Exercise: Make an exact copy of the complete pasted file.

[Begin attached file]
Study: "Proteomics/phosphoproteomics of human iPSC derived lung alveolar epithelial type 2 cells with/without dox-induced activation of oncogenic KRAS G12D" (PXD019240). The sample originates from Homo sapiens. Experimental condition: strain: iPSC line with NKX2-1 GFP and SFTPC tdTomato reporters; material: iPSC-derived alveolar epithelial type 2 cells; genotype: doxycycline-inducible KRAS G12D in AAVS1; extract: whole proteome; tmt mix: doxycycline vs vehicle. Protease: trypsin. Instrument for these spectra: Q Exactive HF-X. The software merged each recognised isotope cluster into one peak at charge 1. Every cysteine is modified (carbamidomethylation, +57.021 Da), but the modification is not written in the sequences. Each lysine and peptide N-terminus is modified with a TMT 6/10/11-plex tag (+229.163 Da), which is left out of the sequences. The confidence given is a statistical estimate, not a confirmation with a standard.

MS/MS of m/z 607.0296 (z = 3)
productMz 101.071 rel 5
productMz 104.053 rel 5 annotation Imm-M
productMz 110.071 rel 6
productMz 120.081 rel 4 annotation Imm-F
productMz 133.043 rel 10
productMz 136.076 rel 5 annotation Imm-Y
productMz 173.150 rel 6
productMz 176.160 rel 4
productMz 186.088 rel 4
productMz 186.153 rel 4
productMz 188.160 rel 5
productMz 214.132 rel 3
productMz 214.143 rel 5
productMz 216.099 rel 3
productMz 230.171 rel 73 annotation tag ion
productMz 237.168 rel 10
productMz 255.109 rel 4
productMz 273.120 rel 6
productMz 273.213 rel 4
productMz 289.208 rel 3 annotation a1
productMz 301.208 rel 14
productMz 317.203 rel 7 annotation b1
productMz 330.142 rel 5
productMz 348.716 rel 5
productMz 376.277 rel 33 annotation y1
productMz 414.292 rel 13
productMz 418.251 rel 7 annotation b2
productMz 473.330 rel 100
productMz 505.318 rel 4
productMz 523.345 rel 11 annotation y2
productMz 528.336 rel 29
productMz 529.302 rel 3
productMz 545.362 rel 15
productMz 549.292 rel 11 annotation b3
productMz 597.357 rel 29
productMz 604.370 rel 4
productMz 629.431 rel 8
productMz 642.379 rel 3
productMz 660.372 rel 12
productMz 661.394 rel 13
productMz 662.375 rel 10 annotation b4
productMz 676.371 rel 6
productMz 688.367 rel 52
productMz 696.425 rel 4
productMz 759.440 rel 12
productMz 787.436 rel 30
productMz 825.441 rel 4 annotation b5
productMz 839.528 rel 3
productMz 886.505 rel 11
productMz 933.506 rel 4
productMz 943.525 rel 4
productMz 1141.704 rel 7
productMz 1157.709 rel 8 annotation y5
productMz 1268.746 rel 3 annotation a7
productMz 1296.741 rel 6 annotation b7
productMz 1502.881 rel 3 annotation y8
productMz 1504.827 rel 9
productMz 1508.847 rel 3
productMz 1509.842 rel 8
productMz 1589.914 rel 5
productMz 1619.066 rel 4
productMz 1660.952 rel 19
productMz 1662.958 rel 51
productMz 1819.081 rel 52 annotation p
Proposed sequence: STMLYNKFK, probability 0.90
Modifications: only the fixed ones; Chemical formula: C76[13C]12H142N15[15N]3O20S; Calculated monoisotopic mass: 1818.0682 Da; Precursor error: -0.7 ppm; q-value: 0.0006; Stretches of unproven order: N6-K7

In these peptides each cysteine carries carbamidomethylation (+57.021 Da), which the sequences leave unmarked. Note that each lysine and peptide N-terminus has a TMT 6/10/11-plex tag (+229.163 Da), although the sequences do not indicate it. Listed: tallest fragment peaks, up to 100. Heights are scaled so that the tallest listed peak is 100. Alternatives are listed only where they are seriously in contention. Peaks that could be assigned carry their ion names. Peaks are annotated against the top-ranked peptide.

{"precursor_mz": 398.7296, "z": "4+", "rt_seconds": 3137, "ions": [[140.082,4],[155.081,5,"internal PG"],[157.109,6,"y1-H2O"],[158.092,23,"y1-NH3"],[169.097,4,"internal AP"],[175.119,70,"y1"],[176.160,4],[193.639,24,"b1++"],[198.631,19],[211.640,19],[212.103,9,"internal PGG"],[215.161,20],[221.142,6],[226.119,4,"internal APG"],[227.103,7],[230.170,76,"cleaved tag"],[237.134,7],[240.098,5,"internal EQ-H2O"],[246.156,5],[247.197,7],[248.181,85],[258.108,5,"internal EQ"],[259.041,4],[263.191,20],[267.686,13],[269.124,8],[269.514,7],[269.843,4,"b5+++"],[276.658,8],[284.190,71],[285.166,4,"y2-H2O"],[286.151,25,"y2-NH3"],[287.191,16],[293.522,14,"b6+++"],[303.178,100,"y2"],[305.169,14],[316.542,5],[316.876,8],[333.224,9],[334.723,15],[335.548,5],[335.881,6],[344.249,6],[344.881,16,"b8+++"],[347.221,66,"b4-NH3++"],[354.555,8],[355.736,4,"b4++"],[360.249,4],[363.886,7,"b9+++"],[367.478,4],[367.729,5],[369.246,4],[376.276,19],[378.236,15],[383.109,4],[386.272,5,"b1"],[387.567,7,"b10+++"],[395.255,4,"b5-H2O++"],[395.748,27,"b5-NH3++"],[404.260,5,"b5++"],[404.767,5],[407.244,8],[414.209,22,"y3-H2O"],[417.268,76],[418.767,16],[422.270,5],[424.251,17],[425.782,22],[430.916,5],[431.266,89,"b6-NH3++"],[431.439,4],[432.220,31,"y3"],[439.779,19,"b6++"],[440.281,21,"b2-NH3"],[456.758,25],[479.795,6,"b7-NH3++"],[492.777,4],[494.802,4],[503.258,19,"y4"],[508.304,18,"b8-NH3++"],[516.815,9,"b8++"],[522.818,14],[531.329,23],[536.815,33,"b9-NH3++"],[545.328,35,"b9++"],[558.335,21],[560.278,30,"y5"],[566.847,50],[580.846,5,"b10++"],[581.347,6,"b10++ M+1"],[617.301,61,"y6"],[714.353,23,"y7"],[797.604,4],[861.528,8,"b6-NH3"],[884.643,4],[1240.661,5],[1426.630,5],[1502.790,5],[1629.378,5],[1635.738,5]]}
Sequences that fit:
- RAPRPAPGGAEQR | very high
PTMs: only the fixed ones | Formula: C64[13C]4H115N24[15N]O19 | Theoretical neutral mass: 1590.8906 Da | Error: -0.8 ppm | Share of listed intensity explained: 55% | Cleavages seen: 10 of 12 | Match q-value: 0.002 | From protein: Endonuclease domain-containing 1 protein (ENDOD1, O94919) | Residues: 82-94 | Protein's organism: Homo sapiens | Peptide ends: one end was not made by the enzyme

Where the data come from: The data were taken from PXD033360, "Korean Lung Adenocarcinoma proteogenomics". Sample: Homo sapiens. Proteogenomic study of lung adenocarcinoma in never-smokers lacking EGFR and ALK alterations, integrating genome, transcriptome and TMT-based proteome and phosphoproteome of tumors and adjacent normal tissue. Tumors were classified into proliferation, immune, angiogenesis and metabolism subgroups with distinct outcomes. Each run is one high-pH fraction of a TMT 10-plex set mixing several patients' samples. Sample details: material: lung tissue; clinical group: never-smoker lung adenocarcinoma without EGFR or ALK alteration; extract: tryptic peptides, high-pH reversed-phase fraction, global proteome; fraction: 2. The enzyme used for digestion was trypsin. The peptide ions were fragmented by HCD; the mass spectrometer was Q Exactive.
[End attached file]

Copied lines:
Study: "Proteomics/phosphoproteomics of human iPSC derived lung alveolar epithelial type 2 cells with/without dox-induced activation of oncogenic KRAS G12D" (PXD019240). The sample originates from Homo sapiens. Experimental condition: strain: iPSC line with NKX2-1 GFP and SFTPC tdTomato reporters; material: iPSC-derived alveolar epithelial type 2 cells; genotype: doxycycline-inducible KRAS G12D in AAVS1; extract: whole proteome; tmt mix: doxycycline vs vehicle. Protease: trypsin. Instrument for these spectra: Q Exactive HF-X. The software merged each recognised isotope cluster into one peak at charge 1. Every cysteine is modified (carbamidomethylation, +57.021 Da), but the modification is not written in the sequences. Each lysine and peptide N-terminus is modified with a TMT 6/10/11-plex tag (+229.163 Da), which is left out of the sequences. The confidence given is a statistical estimate, not a confirmation with a standard.

MS/MS of m/z 607.0296 (z = 3)
productMz 101.071 rel 5
productMz 104.053 rel 5 annotation Imm-M
productMz 110.071 rel 6
productMz 120.081 rel 4 annotation Imm-F
productMz 133.043 rel 10
productMz 136.076 rel 5 annotation Imm-Y
productMz 173.150 rel 6
productMz 176.160 rel 4
productMz 186.088 rel 4
productMz 186.153 rel 4
productMz 188.160 rel 5
productMz 214.132 rel 3
productMz 214.143 rel 5
productMz 216.099 rel 3
productMz 230.171 rel 73 annotation tag ion
productMz 237.168 rel 10
productMz 255.109 rel 4
productMz 273.120 rel 6
productMz 273.213 rel 4
productMz 289.208 rel 3 annotation a1
productMz 301.208 rel 14
productMz 317.203 rel 7 annotation b1
productMz 330.142 rel 5
productMz 348.716 rel 5
productMz 376.277 rel 33 annotation y1
productMz 414.292 rel 13
productMz 418.251 rel 7 annotation b2
productMz 473.330 rel 100
productMz 505.318 rel 4
productMz 523.345 rel 11 annotation y2
productMz 528.336 rel 29
productMz 529.302 rel 3
productMz 545.362 rel 15
productMz 549.292 rel 11 annotation b3
productMz 597.357 rel 29
productMz 604.370 rel 4
productMz 629.431 rel 8
productMz 642.379 rel 3
productMz 660.372 rel 12
productMz 661.394 rel 13
productMz 662.375 rel 10 annotation b4
productMz 676.371 rel 6
productMz 688.367 rel 52
productMz 696.425 rel 4
productMz 759.440 rel 12
productMz 787.436 rel 30
productMz 825.441 rel 4 annotation b5
productMz 839.528 rel 3
productMz 886.505 rel 11
productMz 933.506 rel 4
productMz 943.525 rel 4
productMz 1141.704 rel 7
productMz 1157.709 rel 8 annotation y5
productMz 1268.746 rel 3 annotation a7
productMz 1296.741 rel 6 annotation b7
productMz 1502.881 rel 3 annotation y8
productMz 1504.827 rel 9
productMz 1508.847 rel 3
productMz 1509.842 rel 8
productMz 1589.914 rel 5
productMz 1619.066 rel 4
productMz 1660.952 rel 19
productMz 1662.958 rel 51
productMz 1819.081 rel 52 annotation p
Proposed sequence: STMLYNKFK, probability 0.90
Modifications: only the fixed ones; Chemical formula: C76[13C]12H142N15[15N]3O20S; Calculated monoisotopic mass: 1818.0682 Da; Precursor error: -0.7 ppm; q-value: 0.0006; Stretches of unproven order: N6-K7

In these peptides each cysteine carries carbamidomethylation (+57.021 Da), which the sequences leave unmarked. Note that each lysine and peptide N-terminus has a TMT 6/10/11-plex tag (+229.163 Da), although the sequences do not indicate it. Listed: tallest fragment peaks, up to 100. Heights are scaled so that the tallest listed peak is 100. Alternatives are listed only where they are seriously in contention. Peaks that could be assigned carry their ion names. Peaks are annotated against the top-ranked peptide.

{"precursor_mz": 398.7296, "z": "4+", "rt_seconds": 3137, "ions": [[140.082,4],[155.081,5,"internal PG"],[157.109,6,"y1-H2O"],[158.092,23,"y1-NH3"],[169.097,4,"internal AP"],[175.119,70,"y1"],[176.160,4],[193.639,24,"b1++"],[198.631,19],[211.640,19],[212.103,9,"internal PGG"],[215.161,20],[221.142,6],[226.119,4,"internal APG"],[227.103,7],[230.170,76,"cleaved tag"],[237.134,7],[240.098,5,"internal EQ-H2O"],[246.156,5],[247.197,7],[248.181,85],[258.108,5,"internal EQ"],[259.041,4],[263.191,20],[267.686,13],[269.124,8],[269.514,7],[269.843,4,"b5+++"],[276.658,8],[284.190,71],[285.166,4,"y2-H2O"],[286.151,25,"y2-NH3"],[287.191,16],[293.522,14,"b6+++"],[303.178,100,"y2"],[305.169,14],[316.542,5],[316.876,8],[333.224,9],[334.723,15],[335.548,5],[335.881,6],[344.249,6],[344.881,16,"b8+++"],[347.221,66,"b4-NH3++"],[354.555,8],[355.736,4,"b4++"],[360.249,4],[363.886,7,"b9+++"],[367.478,4],[367.729,5],[369.246,4],[376.276,19],[378.236,15],[383.109,4],[386.272,5,"b1"],[387.567,7,"b10+++"],[395.255,4,"b5-H2O++"],[395.748,27,"b5-NH3++"],[404.260,5,"b5++"],[404.767,5],[407.244,8],[414.209,22,"y3-H2O"],[417.268,76],[418.767,16],[422.270,5],[424.251,17],[425.782,22],[430.916,5],[431.266,89,"b6-NH3++"],[431.439,4],[432.220,31,"y3"],[439.779,19,"b6++"],[440.281,21,"b2-NH3"],[456.758,25],[479.795,6,"b7-NH3++"],[492.777,4],[494.802,4],[503.258,19,"y4"],[508.304,18,"b8-NH3++"],[516.815,9,"b8++"],[522.818,14],[531.329,23],[536.815,33,"b9-NH3++"],[545.328,35,"b9++"],[558.335,21],[560.278,30,"y5"],[566.847,50],[580.846,5,"b10++"],[581.347,6,"b10++ M+1"],[617.301,61,"y6"],[714.353,23,"y7"],[797.604,4],[861.528,8,"b6-NH3"],[884.643,4],[1240.661,5],[1426.630,5],[1502.790,5],[1629.378,5],[1635.738,5]]}
Sequences that fit:
- RAPRPAPGGAEQR | very high
PTMs: only the fixed ones | Formula: C64[13C]4H115N24[15N]O19 | Theoretical neutral mass: 1590.8906 Da | Error: -0.8 ppm | Share of listed intensity explained: 55% | Cleavages seen: 10 of 12 | Match q-value: 0.002 | From protein: Endonuclease domain-containing 1 protein (ENDOD1, O94919) | Residues: 82-94 | Protein's organism: Homo sapiens | Peptide ends: one end was not made by the enzyme

Where the data come from: The data were taken from PXD033360, "Korean Lung Adenocarcinoma proteogenomics". Sample: Homo sapiens. Proteogenomic study of lung adenocarcinoma in never-smokers lacking EGFR and ALK alterations, integrating genome, transcriptome and TMT-based proteome and phosphoproteome of tumors and adjacent normal tissue. Tumors were classified into proliferation, immune, angiogenesis and metabolism subgroups with distinct outcomes. Each run is one high-pH fraction of a TMT 10-plex set mixing several patients' samples. Sample details: material: lung tissue; clinical group: never-smoker lung adenocarcinoma without EGFR or ALK alteration; extract: tryptic peptides, high-pH reversed-phase fraction, global proteome; fraction: 2. The enzyme used for digestion was trypsin. The peptide ions were fragmented by HCD; the mass spectrometer was Q Exactive.